A monster inside her
TV show will tell of parasite that put former Vancouver woman's unborn baby at risk
Wednesday, November 7, 2012
• “A Monster’s Taking My Baby” episode of “Monsters Inside Me,” 8 p.m. Friday, Animal Planet.
At 35 weeks pregnant, Kirsten Pevey learned she had more than just a baby living inside her body.
As baby Jaidyn was growing inside her womb, a parasite was ravaging Pevey's intestines.
About the time Pevey learned about the microscopic parasite, she began experiencing pregnancy complications, putting her unborn baby at risk for Down syndrome and learning disabilities.
"They can't directly link the parasite to the problems I had with Jaidyn," Pevey said. "But in my heart, I know it is."
Medication killed the parasite, but not before the bug severely damaged her intestines. Pevey nearly needed reconstructive surgery to repair her system. Despite the scare, Pevey delivered a healthy baby girl on Oct. 24, 2006.
Pevey's horror movie-worthy story will hit the small screen Friday in an episode of "Monsters Inside Me," a TV show on Animal Planet. The episode, titled "A Monster's Taking My Baby," will feature Pevey; her husband, Derek; and local physicians and nurses.
The show recounts the scary and painful weeks leading up to Jaidyn's birth.
When Pevey was about 33 weeks pregnant, she started experiencing diarrheal illness. She visited her doctor's office, but they assumed she'd caught the flu, sending her home with orders to stay hydrated with fluids. Instead of getting better, her condition worsened.
"The minute I swallowed food, I was in the restroom," she said. "I was passing blood, but they were telling me I still had the flu."
The symptoms eventually lead Pevey, who was about 35 weeks pregnant, to the family birth center at Legacy Salmon Creek Medical Center. Concerned by the symptoms, a nurse collected a stool sample and sent Pevey home.
About that same time, during a routine appointment with her physician, Pevey learned her baby had stopped growing and her body had virtually no amniotic fluid. Her physician, Dr. Allison Duncan at The Vancouver Clinic, started fetal heart monitoring and ordered Pevey on bed rest.
As Pevey was cleaning out her desk at work, she received a call from the health department. The test results taken by the nurse were back. Pevey had a parasite living in her intestine.
The parasite, cryptosporidium, or crypto for short, is relatively rare in the U.S. In 2006, the Centers for Disease Control and Prevention reported 6,479 cases of cryptosporidiosis. While the parasite can be spread in several ways, water (drinking water and recreational water) is the most common, according to the CDC.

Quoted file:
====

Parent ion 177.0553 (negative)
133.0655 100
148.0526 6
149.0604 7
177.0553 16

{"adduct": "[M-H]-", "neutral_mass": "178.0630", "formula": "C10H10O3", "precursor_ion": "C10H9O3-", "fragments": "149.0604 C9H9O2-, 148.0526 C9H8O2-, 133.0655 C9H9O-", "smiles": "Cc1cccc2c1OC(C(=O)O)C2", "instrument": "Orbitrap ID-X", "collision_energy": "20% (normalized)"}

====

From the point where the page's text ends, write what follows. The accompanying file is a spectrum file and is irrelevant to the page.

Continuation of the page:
Health officials couldn't determine how Pevey contracted the parasite.
"To this day, I still don't know, and at that point, I didn't really care," she said.
Within a week of starting treatment, Pevey was able to eat again without rushing to the toilet. Baby Jaidyn, however, was still in trouble. By the time Pevey was 37 weeks, Jaidyn was breached and still not growing. Duncan delivered the baby by Caesarean section.
Jaidyn was born without any lasting effects of the complications.
"She was this perfect little miracle," Pevey said.
Several years later, Pevey, who now lives in Kalispell, Mont., started watching the "Monsters Inside Me" TV show. She saw an episode about crypto and decided to write the producers about her own experience.
In July 2011, Pevey and her husband flew back to Vancouver to film her episode. Filming took place at Legacy Salmon Creek Medical Center and Pevey's mother-in-law's home in Felida. Duncan and the Legacy nurses on Pevey's care team helped re-enact the diagnosis and delivery.
Pevey, now 35, and Jaidyn, now 6, will watch the show together Friday with about 25 friends and family members. They're throwing a "parasite party," complete with spaghetti dinner, to celebrate the episode's airing.
"My daughter is petrified," Pevey said. "She thinks we're watching an actual monster movie."